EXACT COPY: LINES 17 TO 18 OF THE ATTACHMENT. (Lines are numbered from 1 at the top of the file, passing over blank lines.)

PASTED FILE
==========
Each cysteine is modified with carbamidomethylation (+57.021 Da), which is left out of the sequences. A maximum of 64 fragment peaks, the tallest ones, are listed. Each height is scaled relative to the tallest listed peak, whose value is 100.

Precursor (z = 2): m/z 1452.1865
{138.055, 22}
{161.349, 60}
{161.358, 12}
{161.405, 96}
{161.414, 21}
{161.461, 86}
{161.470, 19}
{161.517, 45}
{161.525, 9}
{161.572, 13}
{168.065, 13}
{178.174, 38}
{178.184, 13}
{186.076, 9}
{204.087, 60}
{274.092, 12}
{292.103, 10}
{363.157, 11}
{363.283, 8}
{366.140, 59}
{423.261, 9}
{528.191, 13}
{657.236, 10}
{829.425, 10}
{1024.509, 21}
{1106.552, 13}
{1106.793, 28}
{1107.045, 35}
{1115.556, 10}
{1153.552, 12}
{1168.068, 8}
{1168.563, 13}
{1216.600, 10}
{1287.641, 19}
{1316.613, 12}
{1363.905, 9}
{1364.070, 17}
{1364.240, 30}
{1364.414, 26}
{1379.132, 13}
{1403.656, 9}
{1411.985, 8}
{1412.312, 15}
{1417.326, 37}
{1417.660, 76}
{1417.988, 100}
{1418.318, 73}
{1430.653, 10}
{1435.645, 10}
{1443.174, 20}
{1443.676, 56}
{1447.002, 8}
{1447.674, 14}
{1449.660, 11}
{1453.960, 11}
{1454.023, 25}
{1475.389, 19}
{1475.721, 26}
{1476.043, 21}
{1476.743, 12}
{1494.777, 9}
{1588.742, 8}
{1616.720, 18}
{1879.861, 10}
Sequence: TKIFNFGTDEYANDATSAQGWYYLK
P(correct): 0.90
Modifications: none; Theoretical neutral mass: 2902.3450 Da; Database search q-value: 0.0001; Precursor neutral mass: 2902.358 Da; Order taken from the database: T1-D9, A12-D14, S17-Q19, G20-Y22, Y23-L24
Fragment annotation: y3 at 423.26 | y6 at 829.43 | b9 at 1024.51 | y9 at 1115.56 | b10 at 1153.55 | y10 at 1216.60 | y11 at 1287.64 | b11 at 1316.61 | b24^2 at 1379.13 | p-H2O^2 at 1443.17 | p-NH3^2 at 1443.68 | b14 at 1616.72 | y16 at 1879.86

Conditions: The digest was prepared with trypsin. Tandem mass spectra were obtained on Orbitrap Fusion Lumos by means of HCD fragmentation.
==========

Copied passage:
{204.087, 60}
{274.092, 12}